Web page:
ELAB Profile Interview: Marvelous Maeze

The opinions expressed in this blog post are those of its author and do not necessarily reflect the policies, positions, or work of Human Rights First.

In our second ELAB profile, Nicole Munson interviews Marvelous Maeze, our Executive Co-Chair and Chair of our DEI committee.  Marvelous, a research associate at the gender parity organization RepresentWomen, is a human rights defender specializing in international human rights and humanitarian law, counterterrorism, climate and environmental policy, transitional justice, and women’s rights. 

Nicole: How and when did you become involved in human rights work?

Marvelous: I grew up in a household that really valued altruism and benevolence. So, I always knew that I wanted to engage in work that would benefit the most marginalized members of society. For me, it started with doing a lot of volunteer work in my free time and that led me to learn about and connect with charitable organizations, NGOs, and eventually IGOs as well.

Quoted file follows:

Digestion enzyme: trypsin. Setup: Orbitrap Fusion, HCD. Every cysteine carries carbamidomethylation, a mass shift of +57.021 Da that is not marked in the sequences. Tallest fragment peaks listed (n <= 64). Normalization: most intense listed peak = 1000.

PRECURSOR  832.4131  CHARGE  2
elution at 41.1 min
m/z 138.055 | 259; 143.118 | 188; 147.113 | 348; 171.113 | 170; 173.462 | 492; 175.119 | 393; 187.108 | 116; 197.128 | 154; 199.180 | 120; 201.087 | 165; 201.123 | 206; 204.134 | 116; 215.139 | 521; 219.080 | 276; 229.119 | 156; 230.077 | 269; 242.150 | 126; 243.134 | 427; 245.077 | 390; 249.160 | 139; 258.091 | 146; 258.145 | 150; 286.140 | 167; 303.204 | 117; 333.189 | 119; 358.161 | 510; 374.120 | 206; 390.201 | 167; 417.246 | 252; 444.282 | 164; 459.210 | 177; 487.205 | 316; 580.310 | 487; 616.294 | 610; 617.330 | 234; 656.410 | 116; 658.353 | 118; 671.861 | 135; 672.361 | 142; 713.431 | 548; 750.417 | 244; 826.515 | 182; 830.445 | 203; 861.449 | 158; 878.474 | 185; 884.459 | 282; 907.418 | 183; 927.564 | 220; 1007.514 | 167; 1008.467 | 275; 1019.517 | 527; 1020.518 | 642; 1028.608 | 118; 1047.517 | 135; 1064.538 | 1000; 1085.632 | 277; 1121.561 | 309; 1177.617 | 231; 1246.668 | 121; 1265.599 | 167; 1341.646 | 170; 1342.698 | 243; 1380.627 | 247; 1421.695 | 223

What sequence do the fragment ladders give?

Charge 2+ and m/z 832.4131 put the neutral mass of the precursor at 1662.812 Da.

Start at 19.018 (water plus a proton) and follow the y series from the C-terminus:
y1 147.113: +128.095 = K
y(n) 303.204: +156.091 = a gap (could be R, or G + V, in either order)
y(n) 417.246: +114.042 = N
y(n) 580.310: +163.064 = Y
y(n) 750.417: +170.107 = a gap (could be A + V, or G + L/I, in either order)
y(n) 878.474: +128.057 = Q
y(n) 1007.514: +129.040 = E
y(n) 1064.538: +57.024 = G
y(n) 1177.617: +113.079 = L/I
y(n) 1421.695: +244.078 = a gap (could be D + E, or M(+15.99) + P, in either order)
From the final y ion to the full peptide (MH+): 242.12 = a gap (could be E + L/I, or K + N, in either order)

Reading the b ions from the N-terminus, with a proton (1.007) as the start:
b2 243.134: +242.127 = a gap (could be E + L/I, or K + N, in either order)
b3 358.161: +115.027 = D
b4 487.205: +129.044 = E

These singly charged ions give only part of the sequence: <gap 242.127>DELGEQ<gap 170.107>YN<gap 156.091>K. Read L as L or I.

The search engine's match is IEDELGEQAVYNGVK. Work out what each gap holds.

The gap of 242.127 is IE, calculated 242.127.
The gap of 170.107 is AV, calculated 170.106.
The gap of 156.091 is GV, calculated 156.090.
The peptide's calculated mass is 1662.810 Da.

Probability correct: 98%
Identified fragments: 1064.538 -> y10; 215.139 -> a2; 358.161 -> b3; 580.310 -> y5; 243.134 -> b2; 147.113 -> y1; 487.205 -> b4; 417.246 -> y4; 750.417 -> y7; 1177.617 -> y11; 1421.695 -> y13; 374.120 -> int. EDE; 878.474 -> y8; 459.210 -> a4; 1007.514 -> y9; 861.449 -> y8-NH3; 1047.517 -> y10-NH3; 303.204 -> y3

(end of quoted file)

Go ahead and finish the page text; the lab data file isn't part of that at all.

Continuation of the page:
Nicole: Any specific issue in particular that captured you?

Marvelous: My mom and I formed a small personal NGO out of Dallas, Texas. Our main issue was poverty alleviation. We would collect clothing and household items, and distribute food. We planned to take it global, and then I decided I wanted to do this type of work professionally. I don’t want to only do this on the weekends. That required me to get an education. I think, for me, my education is really what led me specifically into human rights work. That’s when I learned about organizations like the United Nations. So, I joined UNICEF at my school, and that led me to Human Rights First.

Nicole: I saw that you developed a concentration in counterterrorism while you were at Columbia studying human rights. Can you tell us more about what sparked your interest in this area of study, and why it’s important for the human rights work that you do?